In late September, several months into the interminable legislative mulling of President Biden’s domestic drama, a curious document landed on Capitol Hill like a mortar. A single sheet, bearing a date in midsummer, it contains a terse recitation of terms for a potential reconciliation bill and is solemnized by the signatures in blue ink of Senator Joe Manchin of West Virginia and Senate Majority Leader Charles Schumer. It is distinctly different than anything that had been discussed before it emerged.
The questions that surround the simple existence of this document are as important as they are difficult to answer. We don’t know how it came to be. (Did Chuck Schumer and Joe Manchin find a dark corner and a couple of cold drinks one night and hammer out this approach? Did Manchin march into Schumer’s office and extract his signature as a condition of some other vote?) I fear, though, that they tend to distract us from the strangeness that’s printed on the page for all to see. That’s ultimately the most important fact of this document, which is now in many ways anchoring the debate over Biden’s agenda in Washington. And I mean to make it my subject here. I have written today about the four boldface items at the top today, and I will dig into the rest of list in the days to come.
But before I get to that, there is one question that looms up unavoidably about this thing: What should we call it?
It’s not an agreement, Senator Schumer’s aides are at pains to insist. “Leader Schumer never agreed to any of the conditions Sen. Manchin laid out; he merely acknowledged where Sen. Manchin was on the subject at the time," a Schumer spokesperson said to Burgess Everett, who unearthed the document in a report for Politico. Schumer’s office shared the same statement with Pawprints and refused to say anything else for the record. “Leader Schumer made clear,” the statement continues, “that he would work to convince Sen. Manchin to support a final reconciliation bill – as he has doing been for weeks.”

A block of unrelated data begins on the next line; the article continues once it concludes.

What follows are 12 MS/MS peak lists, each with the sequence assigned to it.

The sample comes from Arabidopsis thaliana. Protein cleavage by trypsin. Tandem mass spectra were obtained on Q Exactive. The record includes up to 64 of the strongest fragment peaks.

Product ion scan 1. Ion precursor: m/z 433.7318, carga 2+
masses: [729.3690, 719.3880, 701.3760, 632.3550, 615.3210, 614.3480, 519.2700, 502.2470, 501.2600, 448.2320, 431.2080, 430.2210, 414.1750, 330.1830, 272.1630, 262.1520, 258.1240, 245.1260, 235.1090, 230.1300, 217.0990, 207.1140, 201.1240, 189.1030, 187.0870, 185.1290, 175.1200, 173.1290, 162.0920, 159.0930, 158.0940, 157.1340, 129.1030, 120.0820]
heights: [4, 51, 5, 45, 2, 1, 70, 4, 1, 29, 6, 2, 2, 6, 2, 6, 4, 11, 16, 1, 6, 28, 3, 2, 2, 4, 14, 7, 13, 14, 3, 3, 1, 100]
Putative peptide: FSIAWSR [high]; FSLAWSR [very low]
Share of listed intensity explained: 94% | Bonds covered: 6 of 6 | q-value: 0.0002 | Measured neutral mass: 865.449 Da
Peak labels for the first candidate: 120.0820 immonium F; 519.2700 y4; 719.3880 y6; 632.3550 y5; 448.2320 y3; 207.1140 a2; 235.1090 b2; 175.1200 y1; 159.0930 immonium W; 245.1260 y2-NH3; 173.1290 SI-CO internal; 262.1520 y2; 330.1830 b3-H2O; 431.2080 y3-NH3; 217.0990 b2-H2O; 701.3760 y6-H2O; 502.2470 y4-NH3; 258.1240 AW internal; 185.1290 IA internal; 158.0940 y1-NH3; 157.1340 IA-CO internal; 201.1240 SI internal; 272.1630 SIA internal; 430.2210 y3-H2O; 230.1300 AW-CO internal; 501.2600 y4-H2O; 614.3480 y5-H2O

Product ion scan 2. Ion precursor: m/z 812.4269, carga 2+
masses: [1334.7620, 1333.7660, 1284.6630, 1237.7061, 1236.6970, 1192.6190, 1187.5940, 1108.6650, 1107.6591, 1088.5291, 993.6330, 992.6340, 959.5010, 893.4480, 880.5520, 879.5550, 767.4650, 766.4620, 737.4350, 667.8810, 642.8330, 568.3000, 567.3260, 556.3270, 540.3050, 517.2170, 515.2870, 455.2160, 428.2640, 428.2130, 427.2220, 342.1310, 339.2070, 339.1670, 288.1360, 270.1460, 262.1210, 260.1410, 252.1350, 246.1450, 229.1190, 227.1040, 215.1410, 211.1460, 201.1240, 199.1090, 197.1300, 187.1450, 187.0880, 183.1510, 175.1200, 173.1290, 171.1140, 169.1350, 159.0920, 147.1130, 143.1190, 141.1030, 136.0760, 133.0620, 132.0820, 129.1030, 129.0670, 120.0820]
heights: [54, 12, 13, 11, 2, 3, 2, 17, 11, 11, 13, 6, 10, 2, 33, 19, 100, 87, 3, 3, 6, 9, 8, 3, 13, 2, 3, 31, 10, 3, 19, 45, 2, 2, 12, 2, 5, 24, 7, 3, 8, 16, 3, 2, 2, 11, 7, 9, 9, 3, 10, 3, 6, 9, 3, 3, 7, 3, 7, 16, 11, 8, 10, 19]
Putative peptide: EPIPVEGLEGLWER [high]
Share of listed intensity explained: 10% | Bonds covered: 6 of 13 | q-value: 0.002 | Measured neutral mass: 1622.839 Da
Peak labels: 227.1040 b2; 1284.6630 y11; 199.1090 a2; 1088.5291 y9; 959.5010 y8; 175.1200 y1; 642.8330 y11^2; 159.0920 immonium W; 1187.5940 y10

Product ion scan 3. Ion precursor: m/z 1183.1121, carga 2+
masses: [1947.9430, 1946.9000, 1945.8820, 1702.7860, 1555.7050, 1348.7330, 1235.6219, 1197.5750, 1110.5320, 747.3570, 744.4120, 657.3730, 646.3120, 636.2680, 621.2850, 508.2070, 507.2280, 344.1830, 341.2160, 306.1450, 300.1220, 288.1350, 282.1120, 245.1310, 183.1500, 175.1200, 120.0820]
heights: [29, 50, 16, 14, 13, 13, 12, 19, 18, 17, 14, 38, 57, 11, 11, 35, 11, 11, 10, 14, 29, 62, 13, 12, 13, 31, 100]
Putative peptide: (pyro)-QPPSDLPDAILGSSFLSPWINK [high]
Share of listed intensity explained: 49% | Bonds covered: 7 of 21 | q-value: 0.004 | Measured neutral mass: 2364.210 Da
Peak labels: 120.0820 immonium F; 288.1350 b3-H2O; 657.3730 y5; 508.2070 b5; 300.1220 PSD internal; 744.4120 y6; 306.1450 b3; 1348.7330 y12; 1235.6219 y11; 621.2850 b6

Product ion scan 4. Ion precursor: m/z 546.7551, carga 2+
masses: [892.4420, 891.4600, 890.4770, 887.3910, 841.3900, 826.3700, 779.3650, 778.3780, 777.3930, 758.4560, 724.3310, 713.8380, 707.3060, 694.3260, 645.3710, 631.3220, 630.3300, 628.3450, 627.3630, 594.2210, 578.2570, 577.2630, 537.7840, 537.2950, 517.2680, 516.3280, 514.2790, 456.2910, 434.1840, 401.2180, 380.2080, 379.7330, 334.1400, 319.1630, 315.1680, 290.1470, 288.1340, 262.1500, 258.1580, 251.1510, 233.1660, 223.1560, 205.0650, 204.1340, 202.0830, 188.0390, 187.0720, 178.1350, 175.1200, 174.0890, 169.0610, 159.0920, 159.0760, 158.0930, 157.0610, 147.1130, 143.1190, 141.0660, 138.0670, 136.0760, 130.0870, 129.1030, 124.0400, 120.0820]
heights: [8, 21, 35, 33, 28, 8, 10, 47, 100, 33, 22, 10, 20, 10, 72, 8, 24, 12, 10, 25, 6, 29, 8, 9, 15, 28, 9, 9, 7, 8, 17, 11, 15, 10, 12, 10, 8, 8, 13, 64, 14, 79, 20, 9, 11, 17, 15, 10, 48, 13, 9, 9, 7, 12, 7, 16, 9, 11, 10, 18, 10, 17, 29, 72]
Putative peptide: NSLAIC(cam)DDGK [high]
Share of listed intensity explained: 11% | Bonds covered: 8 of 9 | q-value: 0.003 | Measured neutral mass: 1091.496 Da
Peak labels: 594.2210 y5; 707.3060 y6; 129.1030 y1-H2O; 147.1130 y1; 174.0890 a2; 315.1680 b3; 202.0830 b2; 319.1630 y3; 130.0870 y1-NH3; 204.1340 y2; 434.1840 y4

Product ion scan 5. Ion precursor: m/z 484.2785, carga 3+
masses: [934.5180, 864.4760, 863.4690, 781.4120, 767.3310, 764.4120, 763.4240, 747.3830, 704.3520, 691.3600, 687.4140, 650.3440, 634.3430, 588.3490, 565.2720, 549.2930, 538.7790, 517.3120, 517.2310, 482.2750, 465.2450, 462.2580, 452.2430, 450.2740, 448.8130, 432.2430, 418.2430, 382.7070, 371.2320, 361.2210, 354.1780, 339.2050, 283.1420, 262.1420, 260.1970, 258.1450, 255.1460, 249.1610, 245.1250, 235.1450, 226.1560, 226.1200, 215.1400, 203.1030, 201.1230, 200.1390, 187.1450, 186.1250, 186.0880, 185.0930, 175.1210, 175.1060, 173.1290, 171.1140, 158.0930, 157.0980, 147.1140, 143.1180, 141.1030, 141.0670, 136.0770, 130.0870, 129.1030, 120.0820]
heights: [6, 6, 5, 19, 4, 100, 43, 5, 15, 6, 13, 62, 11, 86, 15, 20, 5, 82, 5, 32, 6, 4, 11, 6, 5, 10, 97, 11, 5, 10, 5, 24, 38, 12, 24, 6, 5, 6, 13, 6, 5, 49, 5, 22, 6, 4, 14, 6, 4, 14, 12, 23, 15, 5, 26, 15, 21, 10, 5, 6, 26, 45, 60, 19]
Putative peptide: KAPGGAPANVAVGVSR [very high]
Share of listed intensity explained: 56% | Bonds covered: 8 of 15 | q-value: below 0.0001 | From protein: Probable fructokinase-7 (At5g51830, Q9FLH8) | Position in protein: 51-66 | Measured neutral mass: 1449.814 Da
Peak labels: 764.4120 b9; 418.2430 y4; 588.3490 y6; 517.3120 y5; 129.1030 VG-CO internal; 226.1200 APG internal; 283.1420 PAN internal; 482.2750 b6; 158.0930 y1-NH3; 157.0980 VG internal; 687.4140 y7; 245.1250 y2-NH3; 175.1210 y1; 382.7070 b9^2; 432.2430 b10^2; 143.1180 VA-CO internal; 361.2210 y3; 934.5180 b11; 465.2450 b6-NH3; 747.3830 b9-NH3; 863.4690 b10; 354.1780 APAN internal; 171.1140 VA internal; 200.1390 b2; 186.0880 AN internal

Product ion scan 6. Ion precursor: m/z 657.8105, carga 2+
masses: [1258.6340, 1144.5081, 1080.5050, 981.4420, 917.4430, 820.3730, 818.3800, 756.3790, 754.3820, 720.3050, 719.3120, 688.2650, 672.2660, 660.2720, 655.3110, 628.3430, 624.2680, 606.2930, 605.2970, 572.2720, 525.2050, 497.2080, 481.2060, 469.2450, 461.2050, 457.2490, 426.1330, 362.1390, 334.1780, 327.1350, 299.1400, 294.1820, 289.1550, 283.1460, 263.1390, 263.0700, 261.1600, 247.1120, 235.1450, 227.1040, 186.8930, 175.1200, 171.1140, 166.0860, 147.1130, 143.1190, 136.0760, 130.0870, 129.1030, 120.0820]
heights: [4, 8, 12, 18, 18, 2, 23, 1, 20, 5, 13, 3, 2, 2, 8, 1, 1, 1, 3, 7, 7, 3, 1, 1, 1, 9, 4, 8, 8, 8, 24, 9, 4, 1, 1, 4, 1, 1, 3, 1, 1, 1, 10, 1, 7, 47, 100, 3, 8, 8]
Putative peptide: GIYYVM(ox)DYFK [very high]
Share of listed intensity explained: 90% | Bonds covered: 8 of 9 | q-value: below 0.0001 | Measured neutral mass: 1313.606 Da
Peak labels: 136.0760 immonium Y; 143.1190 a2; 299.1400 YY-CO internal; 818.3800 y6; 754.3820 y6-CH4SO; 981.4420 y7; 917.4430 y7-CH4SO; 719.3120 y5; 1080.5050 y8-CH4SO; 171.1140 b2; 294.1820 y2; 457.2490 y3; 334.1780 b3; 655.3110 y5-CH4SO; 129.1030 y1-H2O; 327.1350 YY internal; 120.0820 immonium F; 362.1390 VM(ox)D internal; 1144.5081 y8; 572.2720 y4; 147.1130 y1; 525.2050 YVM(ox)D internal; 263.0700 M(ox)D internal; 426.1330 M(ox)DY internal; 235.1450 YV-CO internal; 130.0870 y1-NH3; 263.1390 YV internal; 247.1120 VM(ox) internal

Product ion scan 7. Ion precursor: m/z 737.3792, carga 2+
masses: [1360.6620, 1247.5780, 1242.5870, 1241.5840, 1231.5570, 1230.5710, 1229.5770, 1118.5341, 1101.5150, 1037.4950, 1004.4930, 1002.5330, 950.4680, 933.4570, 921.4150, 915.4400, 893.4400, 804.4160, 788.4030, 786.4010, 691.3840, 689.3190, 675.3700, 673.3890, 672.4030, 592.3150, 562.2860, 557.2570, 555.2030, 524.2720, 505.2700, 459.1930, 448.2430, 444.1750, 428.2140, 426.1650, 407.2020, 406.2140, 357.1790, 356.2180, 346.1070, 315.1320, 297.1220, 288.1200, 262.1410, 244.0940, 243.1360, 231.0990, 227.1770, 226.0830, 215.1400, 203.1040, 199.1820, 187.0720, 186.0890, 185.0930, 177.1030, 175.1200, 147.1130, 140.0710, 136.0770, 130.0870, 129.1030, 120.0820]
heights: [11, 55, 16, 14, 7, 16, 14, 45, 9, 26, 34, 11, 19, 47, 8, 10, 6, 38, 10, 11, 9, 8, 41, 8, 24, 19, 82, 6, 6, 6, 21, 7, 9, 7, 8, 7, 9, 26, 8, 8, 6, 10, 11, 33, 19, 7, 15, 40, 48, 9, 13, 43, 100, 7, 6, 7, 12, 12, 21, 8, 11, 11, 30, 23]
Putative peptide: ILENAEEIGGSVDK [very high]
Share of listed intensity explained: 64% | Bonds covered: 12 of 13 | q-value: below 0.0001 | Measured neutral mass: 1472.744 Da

Judged by Schumer’s subsequent actions, this is hard to dispute. In all of August and September, Schumer pressed forward with a reconciliation bill two trillion dollars larger than the one called for in the document he signed.
But whoever wrote that document was trying to tell a somewhat different story. It’s styled as an “Agreement to Start Budget Resolution,” with signature lines at the bottom—a traditional indication of a binding agreement. Its only self-referential line reads: “Senator Manchin does not guarantee that he will vote for the final reconciliation legislation if it exceeds the conditions outlined in this agreement.” (emphasis added) While using the term agreement, of course, this line corroborates the view that the document is outlining Manchin’s position—even implying without stating that his support would be guaranteed if his “conditions” are met.
Schumer himself was clearly worried that his signature would be read to indicate a final acceptance of the terms. He scrawled beneath it a clarification: “I will try to dissuade JOE on many of these.”